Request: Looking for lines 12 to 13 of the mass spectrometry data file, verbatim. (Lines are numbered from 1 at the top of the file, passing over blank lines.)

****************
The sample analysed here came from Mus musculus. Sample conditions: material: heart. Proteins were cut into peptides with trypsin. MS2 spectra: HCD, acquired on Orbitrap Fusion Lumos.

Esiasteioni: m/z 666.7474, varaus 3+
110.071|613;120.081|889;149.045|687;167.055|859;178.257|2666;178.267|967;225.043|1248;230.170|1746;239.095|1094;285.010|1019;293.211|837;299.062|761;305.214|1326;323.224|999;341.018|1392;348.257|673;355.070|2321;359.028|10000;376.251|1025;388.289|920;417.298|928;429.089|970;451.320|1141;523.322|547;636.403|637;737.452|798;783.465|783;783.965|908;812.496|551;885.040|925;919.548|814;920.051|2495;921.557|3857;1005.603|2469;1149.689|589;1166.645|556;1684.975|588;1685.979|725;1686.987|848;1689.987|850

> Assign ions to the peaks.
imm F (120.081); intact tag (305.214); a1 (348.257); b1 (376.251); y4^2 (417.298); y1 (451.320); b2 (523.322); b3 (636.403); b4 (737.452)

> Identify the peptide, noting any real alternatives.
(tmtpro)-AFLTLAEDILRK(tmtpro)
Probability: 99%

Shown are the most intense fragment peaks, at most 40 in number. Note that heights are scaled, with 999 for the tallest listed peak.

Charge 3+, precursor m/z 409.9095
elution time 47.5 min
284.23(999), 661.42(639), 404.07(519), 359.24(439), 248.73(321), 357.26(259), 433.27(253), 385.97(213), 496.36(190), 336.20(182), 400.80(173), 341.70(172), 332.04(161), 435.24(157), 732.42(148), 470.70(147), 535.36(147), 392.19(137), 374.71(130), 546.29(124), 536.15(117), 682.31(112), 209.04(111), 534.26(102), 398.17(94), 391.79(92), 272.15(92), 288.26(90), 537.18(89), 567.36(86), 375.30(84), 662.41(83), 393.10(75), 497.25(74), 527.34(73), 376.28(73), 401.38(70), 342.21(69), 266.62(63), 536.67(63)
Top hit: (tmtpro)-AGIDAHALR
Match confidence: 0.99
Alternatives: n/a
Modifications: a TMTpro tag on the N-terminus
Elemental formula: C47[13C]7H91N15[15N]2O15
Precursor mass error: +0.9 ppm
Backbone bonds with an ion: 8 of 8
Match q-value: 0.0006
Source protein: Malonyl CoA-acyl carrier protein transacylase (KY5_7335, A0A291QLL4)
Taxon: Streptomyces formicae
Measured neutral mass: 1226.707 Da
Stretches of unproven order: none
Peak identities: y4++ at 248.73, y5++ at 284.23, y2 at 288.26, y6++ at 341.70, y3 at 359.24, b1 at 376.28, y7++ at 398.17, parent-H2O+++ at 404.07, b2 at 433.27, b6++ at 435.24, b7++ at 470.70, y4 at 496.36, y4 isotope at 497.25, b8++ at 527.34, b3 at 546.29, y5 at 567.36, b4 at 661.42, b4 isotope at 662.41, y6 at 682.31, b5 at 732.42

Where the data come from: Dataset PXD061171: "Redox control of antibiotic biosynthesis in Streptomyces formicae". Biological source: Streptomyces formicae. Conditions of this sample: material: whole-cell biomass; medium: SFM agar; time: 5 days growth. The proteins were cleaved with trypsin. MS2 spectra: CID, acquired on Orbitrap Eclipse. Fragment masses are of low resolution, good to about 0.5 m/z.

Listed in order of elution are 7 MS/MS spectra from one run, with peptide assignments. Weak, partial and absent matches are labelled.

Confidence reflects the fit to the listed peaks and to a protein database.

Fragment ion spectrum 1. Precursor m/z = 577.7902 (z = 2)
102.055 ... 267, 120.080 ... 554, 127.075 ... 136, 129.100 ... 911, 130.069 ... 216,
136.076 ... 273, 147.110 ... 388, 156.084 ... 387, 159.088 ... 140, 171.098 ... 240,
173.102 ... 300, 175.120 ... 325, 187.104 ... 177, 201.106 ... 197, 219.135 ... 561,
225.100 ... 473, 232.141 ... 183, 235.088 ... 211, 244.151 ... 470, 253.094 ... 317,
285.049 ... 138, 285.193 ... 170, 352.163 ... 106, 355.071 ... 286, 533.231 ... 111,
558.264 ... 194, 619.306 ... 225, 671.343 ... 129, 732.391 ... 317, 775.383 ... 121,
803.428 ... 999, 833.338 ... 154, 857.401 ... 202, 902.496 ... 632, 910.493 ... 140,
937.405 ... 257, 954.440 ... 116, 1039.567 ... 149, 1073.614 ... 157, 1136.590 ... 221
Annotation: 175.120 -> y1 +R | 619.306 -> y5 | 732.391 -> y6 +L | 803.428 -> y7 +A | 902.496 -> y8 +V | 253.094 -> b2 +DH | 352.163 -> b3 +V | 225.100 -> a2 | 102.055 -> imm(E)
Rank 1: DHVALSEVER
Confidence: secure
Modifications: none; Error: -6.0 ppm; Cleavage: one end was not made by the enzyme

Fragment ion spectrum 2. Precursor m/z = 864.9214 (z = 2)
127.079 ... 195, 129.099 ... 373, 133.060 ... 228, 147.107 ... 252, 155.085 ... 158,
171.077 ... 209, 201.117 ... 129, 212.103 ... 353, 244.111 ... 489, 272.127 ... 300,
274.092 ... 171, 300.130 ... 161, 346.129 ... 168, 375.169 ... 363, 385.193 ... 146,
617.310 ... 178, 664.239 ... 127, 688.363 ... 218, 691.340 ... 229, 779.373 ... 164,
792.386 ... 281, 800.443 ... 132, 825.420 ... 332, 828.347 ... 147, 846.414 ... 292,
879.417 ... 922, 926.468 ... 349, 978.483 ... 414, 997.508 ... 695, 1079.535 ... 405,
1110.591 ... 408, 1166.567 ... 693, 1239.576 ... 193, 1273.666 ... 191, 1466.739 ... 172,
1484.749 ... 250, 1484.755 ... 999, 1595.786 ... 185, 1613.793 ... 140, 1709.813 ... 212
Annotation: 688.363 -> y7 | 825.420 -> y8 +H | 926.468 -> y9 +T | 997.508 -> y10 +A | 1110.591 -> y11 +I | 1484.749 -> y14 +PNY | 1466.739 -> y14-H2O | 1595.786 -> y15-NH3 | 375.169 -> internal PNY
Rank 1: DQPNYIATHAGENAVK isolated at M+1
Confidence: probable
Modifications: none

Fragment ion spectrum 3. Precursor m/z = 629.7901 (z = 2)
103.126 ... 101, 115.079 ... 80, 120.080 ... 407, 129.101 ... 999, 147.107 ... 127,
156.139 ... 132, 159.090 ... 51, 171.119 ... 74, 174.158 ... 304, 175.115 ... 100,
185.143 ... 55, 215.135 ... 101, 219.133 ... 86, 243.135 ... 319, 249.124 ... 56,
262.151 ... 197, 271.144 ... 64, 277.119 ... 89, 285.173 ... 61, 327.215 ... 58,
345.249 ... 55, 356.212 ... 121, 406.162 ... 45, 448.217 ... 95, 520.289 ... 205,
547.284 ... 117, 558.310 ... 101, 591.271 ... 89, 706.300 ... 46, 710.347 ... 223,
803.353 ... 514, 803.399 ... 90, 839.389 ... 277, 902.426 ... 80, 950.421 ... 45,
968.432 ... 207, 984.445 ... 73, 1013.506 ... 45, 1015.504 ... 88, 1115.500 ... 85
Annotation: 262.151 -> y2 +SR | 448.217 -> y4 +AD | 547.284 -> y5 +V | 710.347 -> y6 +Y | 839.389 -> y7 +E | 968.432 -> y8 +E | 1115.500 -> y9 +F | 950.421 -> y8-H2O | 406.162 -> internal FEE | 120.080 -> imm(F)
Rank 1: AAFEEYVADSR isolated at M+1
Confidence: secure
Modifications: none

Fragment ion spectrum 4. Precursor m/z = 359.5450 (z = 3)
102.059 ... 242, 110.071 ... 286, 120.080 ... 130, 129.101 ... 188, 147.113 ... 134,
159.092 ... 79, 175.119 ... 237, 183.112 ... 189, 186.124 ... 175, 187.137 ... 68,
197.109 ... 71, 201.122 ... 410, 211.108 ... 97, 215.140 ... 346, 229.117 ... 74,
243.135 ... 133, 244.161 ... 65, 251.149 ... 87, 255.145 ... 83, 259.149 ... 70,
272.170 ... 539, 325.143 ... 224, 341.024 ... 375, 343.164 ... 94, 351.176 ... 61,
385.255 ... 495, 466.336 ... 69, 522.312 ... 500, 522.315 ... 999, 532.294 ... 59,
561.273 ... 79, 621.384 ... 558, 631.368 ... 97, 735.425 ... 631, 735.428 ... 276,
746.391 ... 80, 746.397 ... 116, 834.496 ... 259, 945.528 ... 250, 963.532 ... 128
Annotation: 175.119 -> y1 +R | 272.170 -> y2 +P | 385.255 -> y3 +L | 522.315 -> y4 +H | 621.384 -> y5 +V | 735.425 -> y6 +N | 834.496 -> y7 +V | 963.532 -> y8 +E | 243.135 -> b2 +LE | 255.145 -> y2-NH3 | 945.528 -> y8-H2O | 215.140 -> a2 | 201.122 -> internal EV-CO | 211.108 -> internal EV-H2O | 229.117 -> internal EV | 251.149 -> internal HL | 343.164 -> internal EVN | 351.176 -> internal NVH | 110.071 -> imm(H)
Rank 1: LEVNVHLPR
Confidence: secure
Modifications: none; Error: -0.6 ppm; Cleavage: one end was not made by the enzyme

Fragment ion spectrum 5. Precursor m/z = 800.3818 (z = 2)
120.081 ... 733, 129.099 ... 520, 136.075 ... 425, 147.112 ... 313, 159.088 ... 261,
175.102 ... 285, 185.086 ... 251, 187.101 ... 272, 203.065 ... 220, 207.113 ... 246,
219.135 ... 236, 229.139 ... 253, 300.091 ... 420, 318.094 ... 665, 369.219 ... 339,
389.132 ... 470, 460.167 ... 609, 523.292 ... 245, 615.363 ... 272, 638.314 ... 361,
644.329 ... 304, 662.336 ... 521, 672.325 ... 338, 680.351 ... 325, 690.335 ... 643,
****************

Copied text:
284.23(999), 661.42(639), 404.07(519), 359.24(439), 248.73(321), 357.26(259), 433.27(253), 385.97(213), 496.36(190), 336.20(182), 400.80(173), 341.70(172), 332.04(161), 435.24(157), 732.42(148), 470.70(147), 535.36(147), 392.19(137), 374.71(130), 546.29(124), 536.15(117), 682.31(112), 209.04(111), 534.26(102), 398.17(94), 391.79(92), 272.15(92), 288.26(90), 537.18(89), 567.36(86), 375.30(84), 662.41(83), 393.10(75), 497.25(74), 527.34(73), 376.28(73), 401.38(70), 342.21(69), 266.62(63), 536.67(63)
Top hit: (tmtpro)-AGIDAHALR